Posted on April 21, 2012 · Posted in Brain Injury

It looks like the National Hockey League is trying to make an example of Phoenix Coyotes player Raffi Torres. And so it should.

The NHL whacked him in the head with a 25-game suspension for taking an illegal shot at Marian Hossa, striking the Blackhawks player directly in the head Tuesday night.

Torres appears to like sending his opponents to the hospital. According to Sporting News, Torres is “a repeat offender who violated three rules and injured Hossa.” In fact, Torres has been fined and suspended several times before.|main5|dl1|sec3_lnk1%26pLid%3D154013

Just like the National Football League, the NHL has been under pressure to protect its players from head injuries. The NHL has warned its players to abide by the rules regarding blows to the head. The league has been criticized for not imposing tough enough punishment. This 25-game suspension is an indication that the NHL means business.

Here is exactly what the NHL said in suspending Torres Saturday.

Following are statements from National Hockey League Senior Vice President of Player Safety and Hockey Operations Brendan Shanahan sin announcing the 25-game suspension assessed to Phoneix Coyotes forward Raffi Torres:

“This is a violation of three NHL rules – interference, charging and illegal check to the head.”

“In addition to the fact that three separate NHL rules were violated with this one hit, two other factors were critical in determining the appropriate length of suspension:

“First, this violent and dangerous hit caused a severe injury.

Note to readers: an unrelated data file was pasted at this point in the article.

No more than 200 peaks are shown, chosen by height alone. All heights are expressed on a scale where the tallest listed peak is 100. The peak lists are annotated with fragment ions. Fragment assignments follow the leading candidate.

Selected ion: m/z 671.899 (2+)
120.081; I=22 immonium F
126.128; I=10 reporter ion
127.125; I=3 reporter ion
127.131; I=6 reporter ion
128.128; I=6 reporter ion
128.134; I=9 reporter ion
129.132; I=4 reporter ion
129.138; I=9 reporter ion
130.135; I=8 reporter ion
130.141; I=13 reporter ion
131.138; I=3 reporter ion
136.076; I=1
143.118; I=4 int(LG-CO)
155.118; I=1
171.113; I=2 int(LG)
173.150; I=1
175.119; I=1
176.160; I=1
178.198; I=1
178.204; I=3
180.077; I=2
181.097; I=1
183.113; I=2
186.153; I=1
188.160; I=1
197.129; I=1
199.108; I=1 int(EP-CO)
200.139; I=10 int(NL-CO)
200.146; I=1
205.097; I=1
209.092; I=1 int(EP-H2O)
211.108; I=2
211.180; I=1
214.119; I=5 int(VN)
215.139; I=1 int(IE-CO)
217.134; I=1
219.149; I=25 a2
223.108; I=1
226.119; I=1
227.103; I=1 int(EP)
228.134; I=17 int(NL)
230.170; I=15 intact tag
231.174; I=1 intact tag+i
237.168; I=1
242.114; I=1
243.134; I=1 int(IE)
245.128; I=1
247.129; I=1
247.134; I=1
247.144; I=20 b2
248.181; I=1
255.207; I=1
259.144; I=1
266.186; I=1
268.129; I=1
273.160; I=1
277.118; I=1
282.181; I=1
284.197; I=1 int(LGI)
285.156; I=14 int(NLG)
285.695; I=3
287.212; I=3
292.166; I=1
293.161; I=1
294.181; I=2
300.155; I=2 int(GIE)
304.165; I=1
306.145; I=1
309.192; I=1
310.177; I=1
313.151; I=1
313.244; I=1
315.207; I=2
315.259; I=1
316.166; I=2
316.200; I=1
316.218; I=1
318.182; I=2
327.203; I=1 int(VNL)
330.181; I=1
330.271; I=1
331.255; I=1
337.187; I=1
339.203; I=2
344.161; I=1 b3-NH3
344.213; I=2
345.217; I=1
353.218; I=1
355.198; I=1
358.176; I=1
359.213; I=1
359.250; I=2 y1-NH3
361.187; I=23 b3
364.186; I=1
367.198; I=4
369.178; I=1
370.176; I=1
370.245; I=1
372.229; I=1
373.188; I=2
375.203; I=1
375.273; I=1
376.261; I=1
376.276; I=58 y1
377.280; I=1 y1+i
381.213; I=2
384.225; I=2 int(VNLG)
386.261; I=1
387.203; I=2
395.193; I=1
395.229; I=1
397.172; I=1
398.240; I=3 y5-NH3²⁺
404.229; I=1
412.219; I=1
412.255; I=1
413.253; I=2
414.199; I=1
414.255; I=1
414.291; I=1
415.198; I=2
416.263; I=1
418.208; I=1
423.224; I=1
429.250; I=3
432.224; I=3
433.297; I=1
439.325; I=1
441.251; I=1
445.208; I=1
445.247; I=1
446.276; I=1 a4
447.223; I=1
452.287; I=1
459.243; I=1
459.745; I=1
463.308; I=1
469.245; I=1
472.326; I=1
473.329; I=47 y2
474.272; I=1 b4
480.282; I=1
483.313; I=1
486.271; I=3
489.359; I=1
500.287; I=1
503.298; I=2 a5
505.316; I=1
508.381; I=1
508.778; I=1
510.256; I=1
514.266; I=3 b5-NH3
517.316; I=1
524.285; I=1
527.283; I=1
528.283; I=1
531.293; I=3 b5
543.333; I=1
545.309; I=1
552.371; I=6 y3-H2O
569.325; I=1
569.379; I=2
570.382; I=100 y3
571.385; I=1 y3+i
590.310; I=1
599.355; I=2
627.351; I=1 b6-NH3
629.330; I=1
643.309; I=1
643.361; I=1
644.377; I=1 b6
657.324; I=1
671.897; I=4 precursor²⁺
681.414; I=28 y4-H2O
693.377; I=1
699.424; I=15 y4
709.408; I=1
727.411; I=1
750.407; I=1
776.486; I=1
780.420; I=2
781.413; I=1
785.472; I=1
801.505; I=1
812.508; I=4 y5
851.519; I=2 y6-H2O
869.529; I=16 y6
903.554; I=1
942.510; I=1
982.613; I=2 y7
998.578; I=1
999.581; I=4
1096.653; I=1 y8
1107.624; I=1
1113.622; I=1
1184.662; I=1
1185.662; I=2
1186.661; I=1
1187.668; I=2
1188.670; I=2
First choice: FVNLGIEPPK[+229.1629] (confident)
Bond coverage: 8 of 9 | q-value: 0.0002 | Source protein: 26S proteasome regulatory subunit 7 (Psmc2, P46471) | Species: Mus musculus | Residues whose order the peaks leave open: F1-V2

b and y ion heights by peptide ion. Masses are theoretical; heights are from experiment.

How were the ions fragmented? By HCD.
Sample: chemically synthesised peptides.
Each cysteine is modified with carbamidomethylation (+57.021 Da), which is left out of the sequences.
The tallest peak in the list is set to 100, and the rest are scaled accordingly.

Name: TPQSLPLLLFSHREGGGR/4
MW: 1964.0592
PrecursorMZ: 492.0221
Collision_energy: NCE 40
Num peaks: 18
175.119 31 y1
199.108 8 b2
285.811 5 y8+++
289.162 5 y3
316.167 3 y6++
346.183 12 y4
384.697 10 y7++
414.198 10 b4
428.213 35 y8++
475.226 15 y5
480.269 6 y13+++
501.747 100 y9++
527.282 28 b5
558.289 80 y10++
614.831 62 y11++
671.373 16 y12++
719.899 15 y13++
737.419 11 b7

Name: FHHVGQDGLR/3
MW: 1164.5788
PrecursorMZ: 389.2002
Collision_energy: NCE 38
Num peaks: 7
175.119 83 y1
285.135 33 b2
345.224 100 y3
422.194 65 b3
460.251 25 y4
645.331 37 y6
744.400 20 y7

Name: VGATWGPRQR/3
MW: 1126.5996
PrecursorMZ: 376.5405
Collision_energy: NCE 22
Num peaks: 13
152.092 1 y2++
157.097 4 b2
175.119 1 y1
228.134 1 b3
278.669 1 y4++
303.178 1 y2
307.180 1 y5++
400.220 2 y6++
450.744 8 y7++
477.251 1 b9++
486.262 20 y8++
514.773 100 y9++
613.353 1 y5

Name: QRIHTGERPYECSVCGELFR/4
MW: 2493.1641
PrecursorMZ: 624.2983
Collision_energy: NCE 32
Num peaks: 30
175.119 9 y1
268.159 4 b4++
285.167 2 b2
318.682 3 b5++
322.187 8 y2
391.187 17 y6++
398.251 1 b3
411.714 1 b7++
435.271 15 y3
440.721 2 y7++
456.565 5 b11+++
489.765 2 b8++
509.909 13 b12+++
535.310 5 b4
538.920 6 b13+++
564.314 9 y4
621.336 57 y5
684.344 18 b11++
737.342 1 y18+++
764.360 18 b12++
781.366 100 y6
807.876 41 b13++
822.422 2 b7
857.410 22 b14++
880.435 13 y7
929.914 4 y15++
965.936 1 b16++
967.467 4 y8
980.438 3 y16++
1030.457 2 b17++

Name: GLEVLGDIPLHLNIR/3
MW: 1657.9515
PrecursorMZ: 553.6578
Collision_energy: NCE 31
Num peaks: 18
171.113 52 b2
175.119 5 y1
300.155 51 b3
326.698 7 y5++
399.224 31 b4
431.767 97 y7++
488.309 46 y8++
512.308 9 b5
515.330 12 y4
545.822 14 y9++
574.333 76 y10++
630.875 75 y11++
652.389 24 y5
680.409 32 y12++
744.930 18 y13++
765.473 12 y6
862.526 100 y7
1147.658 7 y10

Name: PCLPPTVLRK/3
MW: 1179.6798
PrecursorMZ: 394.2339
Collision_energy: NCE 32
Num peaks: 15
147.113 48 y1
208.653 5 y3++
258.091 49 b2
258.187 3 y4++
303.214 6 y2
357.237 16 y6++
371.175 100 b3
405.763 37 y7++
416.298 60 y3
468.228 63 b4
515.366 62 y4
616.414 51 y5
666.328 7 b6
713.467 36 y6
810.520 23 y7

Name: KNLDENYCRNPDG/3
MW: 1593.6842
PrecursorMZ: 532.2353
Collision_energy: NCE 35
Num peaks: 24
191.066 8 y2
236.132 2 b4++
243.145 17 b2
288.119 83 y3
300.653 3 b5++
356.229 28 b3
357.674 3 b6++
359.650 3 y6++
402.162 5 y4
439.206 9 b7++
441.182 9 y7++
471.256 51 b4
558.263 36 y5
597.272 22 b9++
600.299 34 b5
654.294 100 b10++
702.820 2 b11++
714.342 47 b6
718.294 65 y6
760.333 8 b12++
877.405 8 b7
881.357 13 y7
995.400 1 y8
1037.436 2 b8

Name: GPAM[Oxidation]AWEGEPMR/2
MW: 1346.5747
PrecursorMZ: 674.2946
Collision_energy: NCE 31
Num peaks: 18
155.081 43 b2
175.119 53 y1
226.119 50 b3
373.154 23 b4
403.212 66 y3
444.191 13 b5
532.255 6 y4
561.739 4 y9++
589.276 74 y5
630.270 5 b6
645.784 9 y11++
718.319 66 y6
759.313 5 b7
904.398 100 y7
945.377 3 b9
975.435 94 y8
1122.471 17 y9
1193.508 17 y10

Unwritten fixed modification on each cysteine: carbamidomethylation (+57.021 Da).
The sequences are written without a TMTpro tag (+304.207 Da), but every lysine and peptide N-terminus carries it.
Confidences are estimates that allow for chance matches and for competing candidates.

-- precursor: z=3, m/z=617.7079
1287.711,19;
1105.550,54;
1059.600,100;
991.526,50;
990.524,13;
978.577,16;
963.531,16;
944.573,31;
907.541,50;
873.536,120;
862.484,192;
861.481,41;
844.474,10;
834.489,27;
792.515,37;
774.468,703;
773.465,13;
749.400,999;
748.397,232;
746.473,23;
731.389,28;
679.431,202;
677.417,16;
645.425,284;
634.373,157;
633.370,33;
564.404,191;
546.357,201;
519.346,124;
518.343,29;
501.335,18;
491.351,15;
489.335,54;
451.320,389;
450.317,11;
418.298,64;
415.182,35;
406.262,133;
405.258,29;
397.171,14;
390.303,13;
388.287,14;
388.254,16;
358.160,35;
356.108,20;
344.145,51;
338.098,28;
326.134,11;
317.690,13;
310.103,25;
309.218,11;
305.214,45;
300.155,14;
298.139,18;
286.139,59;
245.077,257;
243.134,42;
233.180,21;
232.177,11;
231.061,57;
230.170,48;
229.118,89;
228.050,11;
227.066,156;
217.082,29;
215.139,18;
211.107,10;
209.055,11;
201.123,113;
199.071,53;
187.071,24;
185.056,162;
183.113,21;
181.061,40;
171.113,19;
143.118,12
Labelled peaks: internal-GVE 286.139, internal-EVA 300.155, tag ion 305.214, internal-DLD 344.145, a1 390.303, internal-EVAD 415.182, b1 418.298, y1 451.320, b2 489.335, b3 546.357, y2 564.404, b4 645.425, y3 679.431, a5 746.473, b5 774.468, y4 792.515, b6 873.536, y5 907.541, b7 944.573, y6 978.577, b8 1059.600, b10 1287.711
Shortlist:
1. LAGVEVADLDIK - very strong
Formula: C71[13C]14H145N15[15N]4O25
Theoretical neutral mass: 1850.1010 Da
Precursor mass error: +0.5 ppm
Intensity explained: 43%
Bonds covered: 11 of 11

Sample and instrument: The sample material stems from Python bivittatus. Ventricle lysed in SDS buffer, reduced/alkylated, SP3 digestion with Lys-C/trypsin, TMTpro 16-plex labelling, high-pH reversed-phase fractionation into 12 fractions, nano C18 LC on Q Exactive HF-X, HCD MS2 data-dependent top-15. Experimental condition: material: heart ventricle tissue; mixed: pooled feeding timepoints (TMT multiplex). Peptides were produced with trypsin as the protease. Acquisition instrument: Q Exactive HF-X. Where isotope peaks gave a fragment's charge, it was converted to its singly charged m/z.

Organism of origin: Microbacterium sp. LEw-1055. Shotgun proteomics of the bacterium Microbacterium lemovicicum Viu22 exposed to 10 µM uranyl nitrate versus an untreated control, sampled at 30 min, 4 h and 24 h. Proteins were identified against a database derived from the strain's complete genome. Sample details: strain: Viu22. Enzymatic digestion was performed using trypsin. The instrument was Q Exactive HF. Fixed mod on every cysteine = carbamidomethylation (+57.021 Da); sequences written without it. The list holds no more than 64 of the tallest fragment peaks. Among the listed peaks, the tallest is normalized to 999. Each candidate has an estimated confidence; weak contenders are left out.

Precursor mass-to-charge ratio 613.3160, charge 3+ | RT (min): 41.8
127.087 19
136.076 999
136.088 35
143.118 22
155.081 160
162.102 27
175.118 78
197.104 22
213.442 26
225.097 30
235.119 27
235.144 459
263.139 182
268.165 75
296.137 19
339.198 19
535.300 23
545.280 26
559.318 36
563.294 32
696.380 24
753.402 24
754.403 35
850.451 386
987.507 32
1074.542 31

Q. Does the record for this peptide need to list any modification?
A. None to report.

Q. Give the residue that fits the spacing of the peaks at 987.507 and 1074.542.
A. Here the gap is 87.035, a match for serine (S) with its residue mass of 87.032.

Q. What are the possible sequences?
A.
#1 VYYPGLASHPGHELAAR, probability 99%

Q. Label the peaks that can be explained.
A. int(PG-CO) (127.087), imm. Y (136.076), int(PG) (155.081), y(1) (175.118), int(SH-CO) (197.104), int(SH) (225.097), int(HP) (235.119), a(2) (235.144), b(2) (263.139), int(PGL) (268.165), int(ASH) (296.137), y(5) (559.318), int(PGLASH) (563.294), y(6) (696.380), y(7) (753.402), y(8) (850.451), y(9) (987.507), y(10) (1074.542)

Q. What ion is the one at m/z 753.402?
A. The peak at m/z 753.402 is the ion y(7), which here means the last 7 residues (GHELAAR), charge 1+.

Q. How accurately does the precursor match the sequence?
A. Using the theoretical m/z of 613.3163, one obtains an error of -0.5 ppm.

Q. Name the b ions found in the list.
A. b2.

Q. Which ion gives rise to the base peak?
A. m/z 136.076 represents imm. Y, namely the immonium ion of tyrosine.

“Second, Torres not only is a repeat offender as defined by the CBA, his extensive Supplemental Discipline history consists mainly of acts very similar to this one – including two this season.”

“Despite knowing that Hossa no longer has the puck, Torres decides to finish his check past the amount of time when Hossa is eligible to be bodychecked. That is a violation of the Interference rule.”

“While we acknowledge the circumstances of certain hits may cause a player’s skates to come off the ice, on this hit, Torres launches himself into the air before making contact. This is a violation of the Charging rule.”

“The position of Hossa’s head does not change just prior to or simultaneous with this hit. The onus, therefore, is on Torres not to make it the principal point of contact. By leaping, Torres makes Hossa’s head the principal point of contact. That is a violation of the Illegal Check to the Head rule.”

Torres issued his own statement, as well.

“My main concern is for the healthy recovery of Marian Hossa, and I hope that he will be able to get back on the ice to compete again soon. I sincerely regret injuring Marian.

Regarding the severity of the suspension issued, I will take the next few days to decide whether or not to appeal the decision.”

And Coyotes General Manager Don Maloney  had a statement, as well.

“I want to thank Brendan Shanahan and his staff for their thorough review of this incident,” said Maloney. “The ruling is very severe for Raffi and our Hockey Club. Raffi plays a hard, physical game yet this contact crossed the line on what is acceptable in our game today. We hope Marian Hossa makes a full and speedy recovery as we all enjoy watching him perform. The Club accepts the NHL’s decision and will focus on our game tonight.”



About the Author

Attorney Gordon S. Johnson, Jr.
Past Chair Traumatic Brain Injury Litigation Group, American Association of Justice :: 800-992-9447